June 2019


Righty tighty, lefty loosy, when viewed using a mirror

by George Taniwaki

On a visit to the University of Washington Medical Center laboratory, I was asked to provide a urine specimen. As I approach the restroom, I notice the door is about 1m (40") wide to accommodate a wheelchair, which is good.

Both the outside and inside of the restroom door have solid metal lever handles. You push down to open the door. Levers are easier to grip than knobs and are now the preferred method to open and shut doors. Also good.

Once inside the restroom, there is an easy to grip lever above the handle that controls a lock for privacy. Good again.

As shown in the image above, the hinge for the lever is on top of a circular escutcheon and it flips left or right. But which way locks the door?

The rotation direction to lock the door is ambiguous. Apparently, there have been complaints, so someone printed a sign and taped it above the lever. But the sign is somewhat ambiguous as well since it is posted above the hinge, but the lever is below it.

Finally, it seems one of the lab techs used a grease pencil to indicate the direction to turn the lever to lock the door. But the grease is now smeared and illegible. The hand-drawn arrow points in the direction to lock the door, meaning the bottom toward the door edge or a counterclockwise turn. This is not standard in the U.S. and the likely source of confusion. Oh well, good thing I don’t have a shy bladder and don’t care if someone accidentally walks in on me.

Oddly, the convention to rotate a lock lever so that when the top points toward the door edge to mean the door is locked is not universal. In Japan, most locks are installed so that when the bottom points toward the door edge it is locked. You may notice this on some Japanese car doors.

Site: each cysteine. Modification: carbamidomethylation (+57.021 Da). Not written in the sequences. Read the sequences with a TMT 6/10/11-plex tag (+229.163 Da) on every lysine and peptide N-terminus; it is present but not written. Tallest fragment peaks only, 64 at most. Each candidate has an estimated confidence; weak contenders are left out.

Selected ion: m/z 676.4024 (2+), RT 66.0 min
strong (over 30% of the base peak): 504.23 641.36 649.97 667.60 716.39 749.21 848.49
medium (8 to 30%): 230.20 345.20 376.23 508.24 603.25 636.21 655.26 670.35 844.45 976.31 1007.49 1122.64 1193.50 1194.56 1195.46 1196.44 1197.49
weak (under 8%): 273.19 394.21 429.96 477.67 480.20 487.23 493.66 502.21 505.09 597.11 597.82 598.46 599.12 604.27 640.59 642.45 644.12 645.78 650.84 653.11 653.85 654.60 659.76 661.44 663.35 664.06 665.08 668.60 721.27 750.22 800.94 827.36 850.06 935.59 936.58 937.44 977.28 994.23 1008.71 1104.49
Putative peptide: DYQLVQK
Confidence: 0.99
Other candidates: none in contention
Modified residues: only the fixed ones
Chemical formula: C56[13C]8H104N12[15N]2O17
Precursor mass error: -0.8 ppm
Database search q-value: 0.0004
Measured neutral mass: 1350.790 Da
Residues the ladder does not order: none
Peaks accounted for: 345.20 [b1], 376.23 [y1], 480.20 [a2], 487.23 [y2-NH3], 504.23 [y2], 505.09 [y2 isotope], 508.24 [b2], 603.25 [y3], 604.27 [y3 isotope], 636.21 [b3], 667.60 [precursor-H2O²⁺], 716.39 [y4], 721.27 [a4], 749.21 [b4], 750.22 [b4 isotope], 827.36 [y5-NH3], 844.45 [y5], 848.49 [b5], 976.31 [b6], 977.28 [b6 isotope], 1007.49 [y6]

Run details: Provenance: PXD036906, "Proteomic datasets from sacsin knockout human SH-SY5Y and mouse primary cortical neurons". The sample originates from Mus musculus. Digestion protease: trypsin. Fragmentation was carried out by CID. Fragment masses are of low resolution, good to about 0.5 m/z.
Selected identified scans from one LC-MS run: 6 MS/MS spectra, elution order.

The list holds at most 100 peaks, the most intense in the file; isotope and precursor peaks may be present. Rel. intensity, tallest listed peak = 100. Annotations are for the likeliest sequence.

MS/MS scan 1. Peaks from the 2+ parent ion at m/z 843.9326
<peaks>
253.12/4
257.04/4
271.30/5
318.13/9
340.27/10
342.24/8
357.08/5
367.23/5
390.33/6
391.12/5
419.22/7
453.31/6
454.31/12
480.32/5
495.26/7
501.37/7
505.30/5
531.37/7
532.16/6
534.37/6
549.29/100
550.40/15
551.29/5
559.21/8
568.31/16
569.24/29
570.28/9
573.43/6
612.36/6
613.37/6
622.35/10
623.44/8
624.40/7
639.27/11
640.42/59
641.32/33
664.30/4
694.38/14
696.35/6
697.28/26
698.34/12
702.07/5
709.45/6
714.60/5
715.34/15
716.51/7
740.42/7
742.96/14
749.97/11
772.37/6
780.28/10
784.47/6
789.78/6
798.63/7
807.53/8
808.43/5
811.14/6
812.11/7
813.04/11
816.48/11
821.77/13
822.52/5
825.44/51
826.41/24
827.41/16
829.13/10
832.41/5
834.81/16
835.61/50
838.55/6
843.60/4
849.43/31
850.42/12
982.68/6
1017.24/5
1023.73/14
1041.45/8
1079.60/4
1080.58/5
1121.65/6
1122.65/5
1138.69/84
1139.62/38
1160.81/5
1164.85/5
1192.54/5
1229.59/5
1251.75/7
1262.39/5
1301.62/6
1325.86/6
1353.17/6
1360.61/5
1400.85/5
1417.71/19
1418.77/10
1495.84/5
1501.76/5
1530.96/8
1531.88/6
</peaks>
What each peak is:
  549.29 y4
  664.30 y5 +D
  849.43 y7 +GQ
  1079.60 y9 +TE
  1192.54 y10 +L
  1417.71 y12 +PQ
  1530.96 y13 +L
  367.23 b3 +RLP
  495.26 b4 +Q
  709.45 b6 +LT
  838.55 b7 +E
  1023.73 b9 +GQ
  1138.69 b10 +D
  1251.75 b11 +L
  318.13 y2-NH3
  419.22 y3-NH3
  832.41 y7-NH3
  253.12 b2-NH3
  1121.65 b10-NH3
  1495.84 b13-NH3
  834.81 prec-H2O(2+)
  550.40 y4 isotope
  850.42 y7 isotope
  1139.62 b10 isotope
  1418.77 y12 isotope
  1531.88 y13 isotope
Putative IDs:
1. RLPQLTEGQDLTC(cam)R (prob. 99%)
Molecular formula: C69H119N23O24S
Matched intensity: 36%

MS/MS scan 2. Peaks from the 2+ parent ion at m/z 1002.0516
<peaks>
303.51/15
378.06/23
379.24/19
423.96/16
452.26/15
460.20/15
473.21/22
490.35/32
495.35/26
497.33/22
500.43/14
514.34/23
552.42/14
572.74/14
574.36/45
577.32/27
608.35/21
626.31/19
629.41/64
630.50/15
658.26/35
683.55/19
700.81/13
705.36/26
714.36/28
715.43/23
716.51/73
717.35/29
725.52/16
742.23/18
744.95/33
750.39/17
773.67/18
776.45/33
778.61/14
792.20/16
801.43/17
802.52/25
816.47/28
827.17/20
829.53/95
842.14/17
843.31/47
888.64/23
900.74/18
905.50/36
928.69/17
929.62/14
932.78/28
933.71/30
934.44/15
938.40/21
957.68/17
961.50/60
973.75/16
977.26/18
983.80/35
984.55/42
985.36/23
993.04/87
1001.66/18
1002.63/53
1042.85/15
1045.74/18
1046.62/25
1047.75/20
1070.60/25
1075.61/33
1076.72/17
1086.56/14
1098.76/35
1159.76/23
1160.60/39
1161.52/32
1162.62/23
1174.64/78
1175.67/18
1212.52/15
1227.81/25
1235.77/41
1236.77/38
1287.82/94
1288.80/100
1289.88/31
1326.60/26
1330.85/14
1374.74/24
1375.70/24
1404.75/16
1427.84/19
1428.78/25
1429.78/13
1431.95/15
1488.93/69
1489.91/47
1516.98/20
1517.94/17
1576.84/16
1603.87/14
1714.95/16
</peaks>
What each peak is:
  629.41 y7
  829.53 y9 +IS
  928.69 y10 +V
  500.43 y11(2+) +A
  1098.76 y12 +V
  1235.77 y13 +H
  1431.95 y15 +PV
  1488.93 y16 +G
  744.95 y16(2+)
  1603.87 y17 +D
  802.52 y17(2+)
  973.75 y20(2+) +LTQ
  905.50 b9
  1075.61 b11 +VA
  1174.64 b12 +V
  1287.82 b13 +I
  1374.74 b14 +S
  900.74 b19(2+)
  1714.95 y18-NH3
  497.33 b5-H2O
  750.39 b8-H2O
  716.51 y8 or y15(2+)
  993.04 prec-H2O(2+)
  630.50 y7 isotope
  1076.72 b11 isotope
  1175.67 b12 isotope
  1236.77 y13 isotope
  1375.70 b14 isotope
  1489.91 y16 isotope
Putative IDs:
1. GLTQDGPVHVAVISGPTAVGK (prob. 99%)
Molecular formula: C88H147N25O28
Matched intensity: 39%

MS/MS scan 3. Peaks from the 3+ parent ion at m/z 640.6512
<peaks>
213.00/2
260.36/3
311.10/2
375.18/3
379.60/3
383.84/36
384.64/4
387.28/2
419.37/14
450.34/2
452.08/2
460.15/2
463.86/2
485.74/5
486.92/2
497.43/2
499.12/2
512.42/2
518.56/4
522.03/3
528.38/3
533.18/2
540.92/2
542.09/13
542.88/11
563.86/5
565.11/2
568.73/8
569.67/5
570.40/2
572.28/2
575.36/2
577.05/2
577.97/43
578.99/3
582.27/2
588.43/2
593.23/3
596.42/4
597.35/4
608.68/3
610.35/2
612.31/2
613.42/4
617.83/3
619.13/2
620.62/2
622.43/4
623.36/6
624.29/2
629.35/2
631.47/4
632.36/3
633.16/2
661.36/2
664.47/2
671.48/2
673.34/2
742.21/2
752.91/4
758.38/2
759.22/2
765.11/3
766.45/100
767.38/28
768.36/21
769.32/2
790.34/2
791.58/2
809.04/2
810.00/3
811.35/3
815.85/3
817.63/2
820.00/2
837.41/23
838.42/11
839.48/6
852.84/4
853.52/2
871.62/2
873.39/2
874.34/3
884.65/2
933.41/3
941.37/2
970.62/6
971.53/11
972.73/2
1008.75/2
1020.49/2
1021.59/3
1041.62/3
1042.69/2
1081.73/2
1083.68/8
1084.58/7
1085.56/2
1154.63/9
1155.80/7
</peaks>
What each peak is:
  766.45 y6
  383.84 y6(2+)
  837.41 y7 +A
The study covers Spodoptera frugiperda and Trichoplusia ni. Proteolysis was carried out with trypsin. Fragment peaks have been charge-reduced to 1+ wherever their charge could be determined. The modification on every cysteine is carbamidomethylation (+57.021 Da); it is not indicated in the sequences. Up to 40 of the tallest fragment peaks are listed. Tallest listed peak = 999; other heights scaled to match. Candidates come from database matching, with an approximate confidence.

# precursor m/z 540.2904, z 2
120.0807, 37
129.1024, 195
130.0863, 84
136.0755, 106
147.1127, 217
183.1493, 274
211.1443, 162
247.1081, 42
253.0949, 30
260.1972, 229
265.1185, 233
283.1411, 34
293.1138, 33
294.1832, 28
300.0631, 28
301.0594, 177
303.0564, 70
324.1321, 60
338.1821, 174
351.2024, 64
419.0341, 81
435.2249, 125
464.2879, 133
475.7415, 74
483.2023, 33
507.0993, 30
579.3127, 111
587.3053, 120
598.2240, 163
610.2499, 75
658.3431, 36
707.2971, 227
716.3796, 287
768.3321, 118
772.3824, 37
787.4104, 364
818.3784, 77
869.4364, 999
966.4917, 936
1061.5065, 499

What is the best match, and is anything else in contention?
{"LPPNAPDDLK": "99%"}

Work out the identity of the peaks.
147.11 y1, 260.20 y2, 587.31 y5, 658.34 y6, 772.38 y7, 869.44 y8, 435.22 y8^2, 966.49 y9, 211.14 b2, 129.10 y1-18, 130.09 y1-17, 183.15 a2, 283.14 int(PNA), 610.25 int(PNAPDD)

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P.S. Ever have trouble knowing if a door opens toward you or away from you? To learn more about this design problem, read this blog post from 99% Invisible. Also watch the video. And read Don Norman’s book, The Design of Everyday Things.

[Update: Clarified the description of locks in Japan.]


Google rewards reputable reporting, not left-wing politics, from The Economist

by George Taniwaki

A few months ago The Economist added a new feature to its back section called Graphic detail. It’s a pleasure to read because it nearly always contains bivariate plots where the x-axis is something more interesting than the date.

This week’s entry does not disappoint. It is entitled, Seek and you shall find and contains two charts (see above) with interesting x-axes. The charts analyze the impact of Google news search on the traffic a news source receives. It uses two independent measures, Accuracy score and Ideology score to rate different news sources. Accuracy and bias were determined using data from Adfontesmedia.com and Mediabiasfactcheck.com.

Many people claim that Google favors liberal news sources to the detriment of conservative views. Google claims it has a set of outside reviewers who check news sources for accuracy and reach. Point of view is not considered. However, one could imagine that a news source that has a strong point of view may report facts to match a point of view and that would reduce accuracy. As can be seen on the chart on the left, news sources with a strong ideological bias (darker red and blue dots) tend to have lower accuracy scores than less biased sources. I encourage you to go to the website because the data is interactive.

The dependent y-axis is the share of web traffic that comes from search engines. This is a bit problematic since if users believe that Google’s results are biased against their favorite news sources, they will visit it directly without using a search engine. Nonetheless, the data shows that search engine (mostly Google) share of web traffic increases with accuracy, not with ideology. That is, the plot on the left shows a linear relationship while the right plot does not.

Expected v. Actual

A separate experiment confirms the results. The Economist built a model to predict the number of news results appearing in 37 publications should receive from Google’s search engine based on their accuracy and their reach. It then compared the model results to actual search results on a “clean” computer using “a browser with no history, in a politically centrist part of Kansas.” (Why Kansas, you wonder? I’m guessing that is where the author lives.)


No bias detected, from The Economist

Again, no bias was detected. The difference between left and right are small and could be due to how they are defined, time of study, keywords searched, or other factors. The story is an excellent example of combining data from multiple sources, programming a bot to collect data, and visual display of statistical analysis.